The. First. Grade. Boy. With. Special. Needs. Found. Cradled. In. The. Arms. Of. His. Special. Education. Aide. (In fact, at least two children with special needs perished that day.) Dylan Christopher Jack Hockley, age 6, and his special education aide Anne Marie Murphy, age 52, entered into eternity together. Like Dylan, whose family lives 20 minutes from my own, my son is a first grader with autism spectrum disorder. Like Dylan, my son is in a typical classroom and has a one-on-one aide by his side. And my heart and soul believe that Ethan's educators and paraprofessionals, as did Dylan's, would sacrifice their lives to protect his. There but for the grace of G-d go I...

Just as Anne Marie had loved and protected Dylan during his short life, she loved and protected him during what was, hopefully, a death without suffering.

"We take great comfort in knowing that Dylan was not alone when he died," his parents, Ian and Nicole Hockley, said.

They went on to say that "Dylan loved Mrs. Murphy so much and pointed at her picture on our refrigerator every day.... Though our hearts break for Dylan, they are also filled with love for these and the other beautiful women who all selflessly died trying to save our children.... We cannot speak highly enough of Dawn Hochsprung (principal) and Mary Sherlach (school psychologist), exceptional women who knew both our children and who specifically helped us navigate Dylan's special education needs.... Dylan's teacher, Vicki Soto (who died trying to save the children in her classroom), was warm and funny, and Dylan loved her dearly."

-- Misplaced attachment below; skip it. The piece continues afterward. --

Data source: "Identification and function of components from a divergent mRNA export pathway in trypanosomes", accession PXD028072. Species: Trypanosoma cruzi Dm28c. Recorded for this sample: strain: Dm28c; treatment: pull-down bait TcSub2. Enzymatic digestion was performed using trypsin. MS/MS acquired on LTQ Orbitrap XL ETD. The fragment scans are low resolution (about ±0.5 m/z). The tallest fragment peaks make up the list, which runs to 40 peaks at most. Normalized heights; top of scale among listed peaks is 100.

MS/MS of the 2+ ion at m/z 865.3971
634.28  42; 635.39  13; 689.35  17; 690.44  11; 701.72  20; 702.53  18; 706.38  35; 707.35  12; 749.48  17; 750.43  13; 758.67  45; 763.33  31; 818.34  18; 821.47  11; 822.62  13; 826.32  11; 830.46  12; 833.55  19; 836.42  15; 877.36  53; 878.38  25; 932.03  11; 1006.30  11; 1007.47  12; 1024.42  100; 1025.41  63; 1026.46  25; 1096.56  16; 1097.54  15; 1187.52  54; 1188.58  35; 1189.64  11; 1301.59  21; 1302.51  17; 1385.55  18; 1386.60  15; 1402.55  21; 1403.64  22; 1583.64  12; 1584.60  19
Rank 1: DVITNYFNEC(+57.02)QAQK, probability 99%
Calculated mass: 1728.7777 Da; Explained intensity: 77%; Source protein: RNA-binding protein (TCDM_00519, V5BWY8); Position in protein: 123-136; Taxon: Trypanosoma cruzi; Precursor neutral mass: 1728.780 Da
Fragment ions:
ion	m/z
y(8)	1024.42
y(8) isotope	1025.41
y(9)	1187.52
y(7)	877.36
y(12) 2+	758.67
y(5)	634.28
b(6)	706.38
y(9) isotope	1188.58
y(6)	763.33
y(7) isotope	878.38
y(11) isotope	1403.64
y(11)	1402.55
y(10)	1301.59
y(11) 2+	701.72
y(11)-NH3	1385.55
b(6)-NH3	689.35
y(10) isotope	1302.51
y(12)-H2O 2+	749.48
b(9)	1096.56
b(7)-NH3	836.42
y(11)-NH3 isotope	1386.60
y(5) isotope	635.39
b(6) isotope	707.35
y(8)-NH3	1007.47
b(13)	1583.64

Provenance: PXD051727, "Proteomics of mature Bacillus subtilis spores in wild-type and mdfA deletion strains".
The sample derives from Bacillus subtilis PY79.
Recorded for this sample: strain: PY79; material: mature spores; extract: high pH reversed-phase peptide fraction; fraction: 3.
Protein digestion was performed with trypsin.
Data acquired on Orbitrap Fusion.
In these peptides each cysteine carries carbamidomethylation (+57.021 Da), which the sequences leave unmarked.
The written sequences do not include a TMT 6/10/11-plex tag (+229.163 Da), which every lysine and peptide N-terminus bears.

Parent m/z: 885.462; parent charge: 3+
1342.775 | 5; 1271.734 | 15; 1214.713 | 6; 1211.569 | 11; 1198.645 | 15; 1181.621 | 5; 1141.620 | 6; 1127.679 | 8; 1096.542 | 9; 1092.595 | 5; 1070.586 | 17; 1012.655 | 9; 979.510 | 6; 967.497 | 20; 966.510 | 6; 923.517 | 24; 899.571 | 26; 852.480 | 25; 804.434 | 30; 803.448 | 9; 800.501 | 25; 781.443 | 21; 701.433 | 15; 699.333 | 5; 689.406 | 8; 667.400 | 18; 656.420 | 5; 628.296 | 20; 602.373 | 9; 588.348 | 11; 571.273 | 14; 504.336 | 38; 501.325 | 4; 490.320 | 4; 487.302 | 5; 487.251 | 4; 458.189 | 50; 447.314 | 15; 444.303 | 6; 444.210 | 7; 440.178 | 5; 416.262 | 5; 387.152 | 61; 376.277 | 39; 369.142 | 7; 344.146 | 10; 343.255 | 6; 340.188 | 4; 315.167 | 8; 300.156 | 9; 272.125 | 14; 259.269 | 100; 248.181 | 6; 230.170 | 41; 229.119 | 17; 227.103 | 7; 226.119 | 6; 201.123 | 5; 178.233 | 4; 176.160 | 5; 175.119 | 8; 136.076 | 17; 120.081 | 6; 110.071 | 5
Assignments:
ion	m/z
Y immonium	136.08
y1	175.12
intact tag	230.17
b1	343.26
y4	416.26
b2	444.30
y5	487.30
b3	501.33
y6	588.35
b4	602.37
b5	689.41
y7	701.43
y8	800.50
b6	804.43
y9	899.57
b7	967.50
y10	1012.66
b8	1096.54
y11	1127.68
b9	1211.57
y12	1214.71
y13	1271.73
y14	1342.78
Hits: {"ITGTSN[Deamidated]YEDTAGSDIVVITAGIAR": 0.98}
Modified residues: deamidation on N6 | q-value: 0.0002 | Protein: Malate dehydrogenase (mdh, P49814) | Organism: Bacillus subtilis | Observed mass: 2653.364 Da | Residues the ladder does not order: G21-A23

At Dylan's funeral, his mother told a story about asking Dylan why he sometimes flapped his arms, as some children with autism do. Given Dylan's limited language, she expected no answer. But Dylan surprised everyone when he said, "Because I am a beautiful butterfly."

Catching up

Outside, after Dylan's service, the mourners watched as Jake, Dylan's brother, released 26 symbolic balloons — 20 purple for the children, six white for the adults. After a beat, another purple balloon was released, which drifted up to the others, in a proverbial game of catch up. You see, when you have a child with autism, you learn that your child's life will be one long symbolic pursuit of catching up.

A woman of valor

At Anne Marie Murphy’s funeral Mass, led by Cardinal Timothy Dolan, the archbishop of New York said, "Annie's life and death bring light, truth, goodness and love to a world often shrouded in darkness, evil, selfishness and death."